Select Events Archive

The Essay and other Master Narratives

In this special lecture on the genre of the essay, Professor Christi A. Merrill discusses select passages from essays by Michel de Montaigne, Thomas Babington Macauley, Jotirao Phule, Mahavir Prasad Dwivedi, and Edward Said, in order to bring together ideas from two different chapters of her book project, Genres of Real Life: Mediating Stories of Injustice Across Languages.

She focuses on ways the genre of the essay has been used over the centuries both as a colonial instrument (for example, to condone institutions of slavery) and as a tool of protest (not only against slavery but also against caste.)


Translation, Colonisation, and Epistemic Violence

In the third Undisciplining Translation series lecture, following his book Translation and Epistemicide: Racialization of Languages in the Americas, Professor Joshua Price comments on how through the centuries, translation practices have enabled colonialism and resulted in epistemicide, or the destruction of indigenous and subaltern knowledge, by marginalising and criminalising translators and interpreters. The lecture also highlights how translation has been used as a decolonial method by subaltern translators and interpreters.

The Undisciplining Translation lecture series aims to engage with translation by un-disciplining it—by investigating it across disciplines and beyond disciplining acts.


The First Susham Bedi Memorial Lecture

The First Susham Bedi Memorial Lecture was delivered by Professor Gabriela Nik. Ilieva to mark the third anniversary of the passing of the Hindi poet and author Susham Bedi on 20th March 2023.

Honouring Bedi’s life through a critical appreciation of her work, the lecture attempts to highlight how Bedi’s characters embody the varying dynamics of acculturation — integration, assimilation, separation, and marginalisation — constructed as fluctuating and complex in which she unpacks the female identity as an added salient aspect and dimension.



We collaborated with Desi Books to celebrate an evening of translation, Shaam-e-Tarjuma, which featured selected narratives across languages and followed the trajectories of their translators — linguistic, literary, and more. The evening hosted four short panels on four books, with their translators in conversation with other writer-translators from the same source languages. 

This event also marked the publication of Satya Vyas’ Banaras Talkies in English, translated by Ashoka alumna Himadri Agarwal and supported by the translation initiatives of the Ashoka Centre for Translation.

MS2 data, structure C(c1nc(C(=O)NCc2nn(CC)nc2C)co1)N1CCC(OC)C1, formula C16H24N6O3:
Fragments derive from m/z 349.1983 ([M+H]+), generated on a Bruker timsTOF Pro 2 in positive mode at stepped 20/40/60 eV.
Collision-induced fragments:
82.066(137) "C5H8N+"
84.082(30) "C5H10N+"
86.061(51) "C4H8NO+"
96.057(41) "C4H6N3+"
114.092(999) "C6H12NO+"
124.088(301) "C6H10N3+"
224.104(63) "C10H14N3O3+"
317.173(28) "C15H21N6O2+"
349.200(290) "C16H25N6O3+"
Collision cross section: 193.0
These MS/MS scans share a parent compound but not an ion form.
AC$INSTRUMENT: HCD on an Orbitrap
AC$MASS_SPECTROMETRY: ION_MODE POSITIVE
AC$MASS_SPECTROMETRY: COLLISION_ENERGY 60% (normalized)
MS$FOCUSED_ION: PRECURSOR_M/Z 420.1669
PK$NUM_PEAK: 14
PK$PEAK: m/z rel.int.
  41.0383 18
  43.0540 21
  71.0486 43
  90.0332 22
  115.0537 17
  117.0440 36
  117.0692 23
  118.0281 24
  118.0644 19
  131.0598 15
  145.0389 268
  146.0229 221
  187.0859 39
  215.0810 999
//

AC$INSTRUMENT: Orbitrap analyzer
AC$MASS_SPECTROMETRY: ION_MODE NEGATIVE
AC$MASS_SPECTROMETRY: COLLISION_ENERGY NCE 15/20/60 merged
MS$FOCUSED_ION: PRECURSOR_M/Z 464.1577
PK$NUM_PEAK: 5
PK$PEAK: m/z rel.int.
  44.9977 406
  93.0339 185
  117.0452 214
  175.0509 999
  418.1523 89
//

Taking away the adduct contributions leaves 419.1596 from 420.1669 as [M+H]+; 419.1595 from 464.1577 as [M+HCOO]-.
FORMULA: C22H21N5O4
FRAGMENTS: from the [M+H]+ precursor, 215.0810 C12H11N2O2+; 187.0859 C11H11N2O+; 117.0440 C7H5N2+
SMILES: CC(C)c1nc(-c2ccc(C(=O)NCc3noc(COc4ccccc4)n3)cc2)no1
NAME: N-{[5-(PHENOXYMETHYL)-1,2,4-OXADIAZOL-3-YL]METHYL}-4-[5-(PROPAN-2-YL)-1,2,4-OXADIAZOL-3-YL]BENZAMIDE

Women Translating Women: Inaugural Talk

This #WomenInTranslationMonth, we announced our project, Women Translating Women, supported by the Susham Bedi Memorial Fund, with an inaugural talk by writer and publisher Urvashi Butalia. 

The author Susham Bedi writes in her autobiography, Aroh-Avroh, how readers’ curiosity never lets writers’ memories fade away and how writers continue to live through their works. At this event, we remembered her, her life, and her work, as Butalia reflected on the significance of translating women’s narratives—then and now.  

The Sindhi Sufi: Shah Abdul Latif Bhittai

Professor Rita Kothari talked about Shah Abdul Latif, the wondrous Sindhi Sufi, and his Risalo, a highly unusual document quoted by almost every Sindhi in the world — on occasions ranging from the state of nations to cattle, betrayal in love, and the soul’s longing for the beloved. The talk revolved around the stories he tells of Sasui Punhu and Umar Marui.

The echo and the call – it’s all the same

Unravel the mysterious speech and you’ll know

They were always one; you heard them as two.

– Shah Abdul Latif (tr. Rita Kothari)


Koi Sunta Hai: Journeys with Poetry and Music

To mark the formal launch of our project, Translating Bhakti, the singer, song catcher, and educator-curator Shruthi Veena Vishwanath took us on a scintillating journey with Bhakti poetry and music.

I needed to translate the poets that I sang in my own way, fully embracing my identities as a woman, and an intersectional feminist, interested in social justice and bringing out the women’s voices in what I believed was the way they might have spoken them in English.

– Shruthi Veena Vishwanath, The ant swallowed the sun

Cartographies of Knowledge

Professor Arunava Sinha and Professor Rita Kothari traversed the landscapes of literature and their life experiences, especially their coming to translation as practitioners and teachers.

This session, moderated by Sanchit Toor, brought out the role of translation as an exercise in democratizing knowledge.

Translation refuses the arrogance of being the first, the original. It says, ‘I will listen to you, in your language, on your terms.’ It is an ethical way of being.

– Professor Rita Kothari

translation in the news

The Best South Asian Novels in Translation

The writer and translator Jenny Bhatt selects five key works of South Asian literature, all historical novels available in English translation, that showcase the richness and diversity of the region’s lesser-known languages (read more)